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Assessing Ecological Modernization in China: Stakeholder Demands and Corporate Environmental Management Practices in Guangdong Province*

  • Wai-Hang Yee (a1), Carlos Wing-Hung Lo (a2) and Shui-Yan Tang (a3)

This paper compares the key arguments of ecological modernization theory (EMT) with the reality of recent environmental reform in China. Based on data gathered from a survey and in-depth interviews with executives from Hong Kong-based enterprises operating in Guangdong province, we examine the changing roles of government, market, and civil society actors in the reform process, focusing on various types of pressures these actors have exerted on business enterprises. Compatible with Mol's (2006) conjectures, ecological concerns have gradually gained a foothold in existing political, economic, and to a lesser extent, social institutions. Yet, the relevant actors and their patterns of interactions differ from what EMT generalizes from Western European experiences. Specifically, local governments are assuming a more formalized relationship with firms in regulatory enforcement. Among market actors, organizational buyers along the supply chain have exerted more noticeable pressures on manufacturing firms than industrial associations and individual consumers. Civil society, while remaining less of an institutionalized actor in the environmental policy process, appears to pose a perceptible threat to at least some firms.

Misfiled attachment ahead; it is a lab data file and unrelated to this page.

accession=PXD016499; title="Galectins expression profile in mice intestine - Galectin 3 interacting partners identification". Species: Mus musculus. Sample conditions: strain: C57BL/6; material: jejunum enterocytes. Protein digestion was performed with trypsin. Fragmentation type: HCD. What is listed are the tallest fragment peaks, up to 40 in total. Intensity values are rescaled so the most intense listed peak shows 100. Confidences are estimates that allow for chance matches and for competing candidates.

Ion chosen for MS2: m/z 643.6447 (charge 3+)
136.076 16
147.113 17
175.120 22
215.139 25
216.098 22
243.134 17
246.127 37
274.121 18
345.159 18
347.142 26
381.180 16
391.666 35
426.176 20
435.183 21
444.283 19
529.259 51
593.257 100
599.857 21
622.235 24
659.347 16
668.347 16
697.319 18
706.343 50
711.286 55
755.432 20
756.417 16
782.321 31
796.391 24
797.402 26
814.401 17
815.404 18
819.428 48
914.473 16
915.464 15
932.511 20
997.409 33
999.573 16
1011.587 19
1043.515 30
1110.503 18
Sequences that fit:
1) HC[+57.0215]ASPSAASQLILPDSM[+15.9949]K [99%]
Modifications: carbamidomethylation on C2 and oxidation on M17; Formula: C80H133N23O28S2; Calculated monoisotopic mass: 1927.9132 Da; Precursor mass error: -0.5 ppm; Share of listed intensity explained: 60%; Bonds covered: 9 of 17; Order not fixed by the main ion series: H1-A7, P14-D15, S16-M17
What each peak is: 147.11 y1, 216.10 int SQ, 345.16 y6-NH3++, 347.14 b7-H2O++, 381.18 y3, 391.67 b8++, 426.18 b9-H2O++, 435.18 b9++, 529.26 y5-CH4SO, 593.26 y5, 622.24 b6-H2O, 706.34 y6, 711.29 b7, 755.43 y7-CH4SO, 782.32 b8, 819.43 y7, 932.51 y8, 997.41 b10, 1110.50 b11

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Research for this paper was funded in part by the project “Corporate Environmental Management of Manufacturers in the Pearl River Delta Region” of the Research Grant Council of the Hong Kong Special Administrative Region (RGC No.: PolyU 542707) and the US–China Institute at the University of Southern California. The authors thank Julia Strauss and two anonymous reviewers for their constructive comments on an earlier version of the paper.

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The China Quarterly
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